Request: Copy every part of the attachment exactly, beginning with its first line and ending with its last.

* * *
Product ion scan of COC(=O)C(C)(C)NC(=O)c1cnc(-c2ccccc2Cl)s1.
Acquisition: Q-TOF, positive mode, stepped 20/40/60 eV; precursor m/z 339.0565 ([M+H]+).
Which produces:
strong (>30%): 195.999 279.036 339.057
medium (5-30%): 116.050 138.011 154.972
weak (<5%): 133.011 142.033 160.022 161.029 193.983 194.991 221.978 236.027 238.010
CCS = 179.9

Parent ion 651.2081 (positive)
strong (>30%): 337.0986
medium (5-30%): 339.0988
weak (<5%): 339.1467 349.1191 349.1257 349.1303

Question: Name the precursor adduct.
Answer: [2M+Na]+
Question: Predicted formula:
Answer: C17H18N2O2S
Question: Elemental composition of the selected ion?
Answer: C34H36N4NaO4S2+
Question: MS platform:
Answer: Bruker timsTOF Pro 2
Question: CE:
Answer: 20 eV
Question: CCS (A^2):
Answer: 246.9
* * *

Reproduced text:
Product ion scan of COC(=O)C(C)(C)NC(=O)c1cnc(-c2ccccc2Cl)s1.
Acquisition: Q-TOF, positive mode, stepped 20/40/60 eV; precursor m/z 339.0565 ([M+H]+).
Which produces:
strong (>30%): 195.999 279.036 339.057
medium (5-30%): 116.050 138.011 154.972
weak (<5%): 133.011 142.033 160.022 161.029 193.983 194.991 221.978 236.027 238.010
CCS = 179.9

Parent ion 651.2081 (positive)
strong (>30%): 337.0986
medium (5-30%): 339.0988
weak (<5%): 339.1467 349.1191 349.1257 349.1303

Question: Name the precursor adduct.
Answer: [2M+Na]+
Question: Predicted formula:
Answer: C17H18N2O2S
Question: Elemental composition of the selected ion?
Answer: C34H36N4NaO4S2+
Question: MS platform:
Answer: Bruker timsTOF Pro 2
Question: CE:
Answer: 20 eV
Question: CCS (A^2):
Answer: 246.9